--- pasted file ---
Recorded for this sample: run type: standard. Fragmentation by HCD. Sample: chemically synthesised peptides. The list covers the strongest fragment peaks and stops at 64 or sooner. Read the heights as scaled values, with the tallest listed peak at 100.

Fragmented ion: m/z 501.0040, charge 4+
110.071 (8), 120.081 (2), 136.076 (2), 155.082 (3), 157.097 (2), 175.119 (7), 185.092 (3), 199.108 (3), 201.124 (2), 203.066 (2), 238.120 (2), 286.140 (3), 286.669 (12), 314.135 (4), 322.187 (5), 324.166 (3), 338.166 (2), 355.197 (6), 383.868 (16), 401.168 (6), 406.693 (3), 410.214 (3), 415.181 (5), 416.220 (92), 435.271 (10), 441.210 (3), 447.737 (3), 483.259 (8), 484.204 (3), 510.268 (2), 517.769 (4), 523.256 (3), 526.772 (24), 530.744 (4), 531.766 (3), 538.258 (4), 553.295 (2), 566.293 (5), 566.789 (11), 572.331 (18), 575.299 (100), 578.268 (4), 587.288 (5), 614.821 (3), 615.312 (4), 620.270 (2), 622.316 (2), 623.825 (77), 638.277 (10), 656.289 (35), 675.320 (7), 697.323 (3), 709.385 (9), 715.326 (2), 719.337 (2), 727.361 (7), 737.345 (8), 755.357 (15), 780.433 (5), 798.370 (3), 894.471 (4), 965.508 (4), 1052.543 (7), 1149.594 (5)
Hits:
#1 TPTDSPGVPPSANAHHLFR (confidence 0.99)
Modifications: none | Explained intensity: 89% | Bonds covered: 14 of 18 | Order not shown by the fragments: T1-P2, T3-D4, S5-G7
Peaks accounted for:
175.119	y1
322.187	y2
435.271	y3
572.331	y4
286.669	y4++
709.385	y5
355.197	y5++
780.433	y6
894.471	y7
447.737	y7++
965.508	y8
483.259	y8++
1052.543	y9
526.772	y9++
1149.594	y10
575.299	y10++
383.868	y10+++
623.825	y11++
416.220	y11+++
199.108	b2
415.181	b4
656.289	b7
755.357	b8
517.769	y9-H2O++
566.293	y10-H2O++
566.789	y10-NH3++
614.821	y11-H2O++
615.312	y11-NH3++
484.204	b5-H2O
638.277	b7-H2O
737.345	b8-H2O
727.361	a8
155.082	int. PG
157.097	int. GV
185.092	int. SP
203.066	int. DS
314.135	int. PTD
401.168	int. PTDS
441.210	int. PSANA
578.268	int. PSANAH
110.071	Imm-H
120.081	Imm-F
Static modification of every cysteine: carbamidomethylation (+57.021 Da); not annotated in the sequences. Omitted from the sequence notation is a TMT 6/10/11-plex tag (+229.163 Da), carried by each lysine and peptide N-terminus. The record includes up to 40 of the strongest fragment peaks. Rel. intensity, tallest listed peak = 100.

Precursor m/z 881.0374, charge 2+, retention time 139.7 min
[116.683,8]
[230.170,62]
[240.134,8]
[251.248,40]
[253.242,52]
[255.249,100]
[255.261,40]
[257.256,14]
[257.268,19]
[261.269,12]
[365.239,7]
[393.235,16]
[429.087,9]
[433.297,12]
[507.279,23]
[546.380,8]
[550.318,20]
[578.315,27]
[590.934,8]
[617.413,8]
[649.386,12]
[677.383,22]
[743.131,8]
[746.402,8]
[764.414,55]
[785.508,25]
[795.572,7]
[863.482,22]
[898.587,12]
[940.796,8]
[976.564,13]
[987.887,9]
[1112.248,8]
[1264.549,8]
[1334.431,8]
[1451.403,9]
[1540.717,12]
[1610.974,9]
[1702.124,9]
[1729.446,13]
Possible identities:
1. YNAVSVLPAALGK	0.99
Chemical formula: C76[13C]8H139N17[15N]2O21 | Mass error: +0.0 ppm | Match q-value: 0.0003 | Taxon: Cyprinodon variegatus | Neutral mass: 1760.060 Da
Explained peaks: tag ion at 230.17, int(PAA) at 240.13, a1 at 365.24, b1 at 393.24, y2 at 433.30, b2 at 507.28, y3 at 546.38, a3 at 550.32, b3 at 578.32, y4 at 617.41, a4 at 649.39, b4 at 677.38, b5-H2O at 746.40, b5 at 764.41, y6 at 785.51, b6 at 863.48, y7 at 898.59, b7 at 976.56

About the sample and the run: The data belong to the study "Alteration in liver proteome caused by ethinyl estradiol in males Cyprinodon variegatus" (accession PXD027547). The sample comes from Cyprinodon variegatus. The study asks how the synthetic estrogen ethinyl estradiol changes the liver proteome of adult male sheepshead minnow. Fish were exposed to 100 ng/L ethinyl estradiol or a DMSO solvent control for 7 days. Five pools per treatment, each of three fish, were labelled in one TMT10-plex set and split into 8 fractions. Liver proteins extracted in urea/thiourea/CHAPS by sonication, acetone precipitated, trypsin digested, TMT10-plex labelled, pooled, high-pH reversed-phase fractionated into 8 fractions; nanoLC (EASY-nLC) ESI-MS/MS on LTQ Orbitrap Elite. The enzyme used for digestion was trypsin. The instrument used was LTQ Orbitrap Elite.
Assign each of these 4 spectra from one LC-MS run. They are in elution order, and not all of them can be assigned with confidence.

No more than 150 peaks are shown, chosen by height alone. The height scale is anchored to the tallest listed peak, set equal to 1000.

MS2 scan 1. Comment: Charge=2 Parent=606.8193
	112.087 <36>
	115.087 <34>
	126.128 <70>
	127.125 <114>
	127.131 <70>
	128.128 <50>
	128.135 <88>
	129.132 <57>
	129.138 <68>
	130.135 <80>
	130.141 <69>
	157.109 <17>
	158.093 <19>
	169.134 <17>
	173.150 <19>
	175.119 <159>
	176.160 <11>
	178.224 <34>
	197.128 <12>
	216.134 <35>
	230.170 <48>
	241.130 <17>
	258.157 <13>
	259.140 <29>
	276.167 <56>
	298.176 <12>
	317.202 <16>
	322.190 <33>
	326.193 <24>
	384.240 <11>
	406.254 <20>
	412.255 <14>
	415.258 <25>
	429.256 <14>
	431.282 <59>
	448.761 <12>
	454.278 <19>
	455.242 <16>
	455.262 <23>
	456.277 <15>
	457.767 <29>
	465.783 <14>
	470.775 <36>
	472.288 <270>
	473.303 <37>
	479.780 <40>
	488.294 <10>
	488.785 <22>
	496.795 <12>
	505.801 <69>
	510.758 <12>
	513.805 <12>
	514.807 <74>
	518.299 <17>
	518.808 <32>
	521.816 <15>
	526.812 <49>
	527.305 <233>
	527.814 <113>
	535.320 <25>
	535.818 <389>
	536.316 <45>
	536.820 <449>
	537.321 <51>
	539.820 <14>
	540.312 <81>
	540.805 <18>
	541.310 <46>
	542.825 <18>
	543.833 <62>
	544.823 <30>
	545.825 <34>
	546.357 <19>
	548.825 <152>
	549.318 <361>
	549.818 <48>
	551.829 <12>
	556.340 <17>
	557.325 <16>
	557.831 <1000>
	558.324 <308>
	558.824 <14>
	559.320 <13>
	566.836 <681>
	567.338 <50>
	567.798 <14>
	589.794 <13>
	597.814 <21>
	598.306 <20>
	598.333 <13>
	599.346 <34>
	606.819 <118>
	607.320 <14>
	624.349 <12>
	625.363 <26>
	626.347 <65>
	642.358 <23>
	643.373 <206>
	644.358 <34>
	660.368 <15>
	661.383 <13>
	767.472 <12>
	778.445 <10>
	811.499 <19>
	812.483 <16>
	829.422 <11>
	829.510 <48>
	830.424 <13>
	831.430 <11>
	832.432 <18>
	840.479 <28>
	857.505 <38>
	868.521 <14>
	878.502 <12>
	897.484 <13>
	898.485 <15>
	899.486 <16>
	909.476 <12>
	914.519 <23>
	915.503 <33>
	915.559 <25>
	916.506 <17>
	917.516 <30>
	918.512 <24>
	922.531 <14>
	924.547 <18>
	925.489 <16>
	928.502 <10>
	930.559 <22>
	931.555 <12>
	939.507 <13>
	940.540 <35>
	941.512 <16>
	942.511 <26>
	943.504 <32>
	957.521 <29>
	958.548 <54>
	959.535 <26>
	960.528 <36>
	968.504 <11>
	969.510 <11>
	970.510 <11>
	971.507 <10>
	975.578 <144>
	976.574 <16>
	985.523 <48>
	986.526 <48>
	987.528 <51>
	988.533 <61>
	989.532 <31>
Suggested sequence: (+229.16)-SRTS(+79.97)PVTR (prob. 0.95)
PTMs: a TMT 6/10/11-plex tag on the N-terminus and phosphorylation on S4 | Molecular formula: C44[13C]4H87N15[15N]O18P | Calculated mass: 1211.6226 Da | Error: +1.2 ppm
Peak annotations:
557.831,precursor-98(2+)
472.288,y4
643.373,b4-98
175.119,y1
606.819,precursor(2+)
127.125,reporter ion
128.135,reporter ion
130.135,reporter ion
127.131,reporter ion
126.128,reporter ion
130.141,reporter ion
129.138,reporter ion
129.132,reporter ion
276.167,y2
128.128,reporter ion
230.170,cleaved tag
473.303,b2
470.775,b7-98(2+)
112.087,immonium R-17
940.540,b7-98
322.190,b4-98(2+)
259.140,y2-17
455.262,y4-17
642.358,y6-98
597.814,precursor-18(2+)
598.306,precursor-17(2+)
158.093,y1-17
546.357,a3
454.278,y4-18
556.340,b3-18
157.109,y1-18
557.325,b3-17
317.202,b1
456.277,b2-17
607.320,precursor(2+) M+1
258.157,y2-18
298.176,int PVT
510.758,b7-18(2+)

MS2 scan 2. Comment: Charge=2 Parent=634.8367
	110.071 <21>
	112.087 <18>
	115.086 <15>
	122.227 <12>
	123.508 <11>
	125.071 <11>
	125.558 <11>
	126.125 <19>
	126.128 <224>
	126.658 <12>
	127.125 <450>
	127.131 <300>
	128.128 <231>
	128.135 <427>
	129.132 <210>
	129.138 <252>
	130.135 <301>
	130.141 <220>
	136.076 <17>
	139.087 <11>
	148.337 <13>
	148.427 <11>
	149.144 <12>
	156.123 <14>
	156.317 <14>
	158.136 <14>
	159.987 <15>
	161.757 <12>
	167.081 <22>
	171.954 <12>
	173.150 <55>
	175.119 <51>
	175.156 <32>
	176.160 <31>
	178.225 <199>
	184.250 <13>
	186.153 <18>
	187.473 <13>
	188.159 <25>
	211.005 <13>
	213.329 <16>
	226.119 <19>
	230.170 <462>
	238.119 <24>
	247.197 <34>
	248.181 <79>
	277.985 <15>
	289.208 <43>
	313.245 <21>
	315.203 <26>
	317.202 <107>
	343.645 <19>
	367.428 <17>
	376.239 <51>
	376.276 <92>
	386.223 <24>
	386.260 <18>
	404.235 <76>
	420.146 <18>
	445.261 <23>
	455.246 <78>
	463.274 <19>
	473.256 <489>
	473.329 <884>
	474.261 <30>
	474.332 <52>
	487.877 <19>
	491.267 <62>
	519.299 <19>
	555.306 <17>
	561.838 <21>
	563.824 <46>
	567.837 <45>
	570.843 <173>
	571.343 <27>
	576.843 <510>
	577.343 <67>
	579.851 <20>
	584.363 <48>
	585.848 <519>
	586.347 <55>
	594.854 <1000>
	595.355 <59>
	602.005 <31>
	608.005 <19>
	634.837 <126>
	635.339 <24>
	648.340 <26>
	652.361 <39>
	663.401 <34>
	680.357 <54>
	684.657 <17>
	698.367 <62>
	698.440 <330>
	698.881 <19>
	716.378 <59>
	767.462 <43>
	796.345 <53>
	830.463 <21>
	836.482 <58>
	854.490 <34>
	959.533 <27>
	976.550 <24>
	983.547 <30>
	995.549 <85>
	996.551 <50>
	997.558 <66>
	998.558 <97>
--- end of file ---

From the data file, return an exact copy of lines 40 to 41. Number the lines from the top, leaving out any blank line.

155.082	int. PG
157.097	int. GV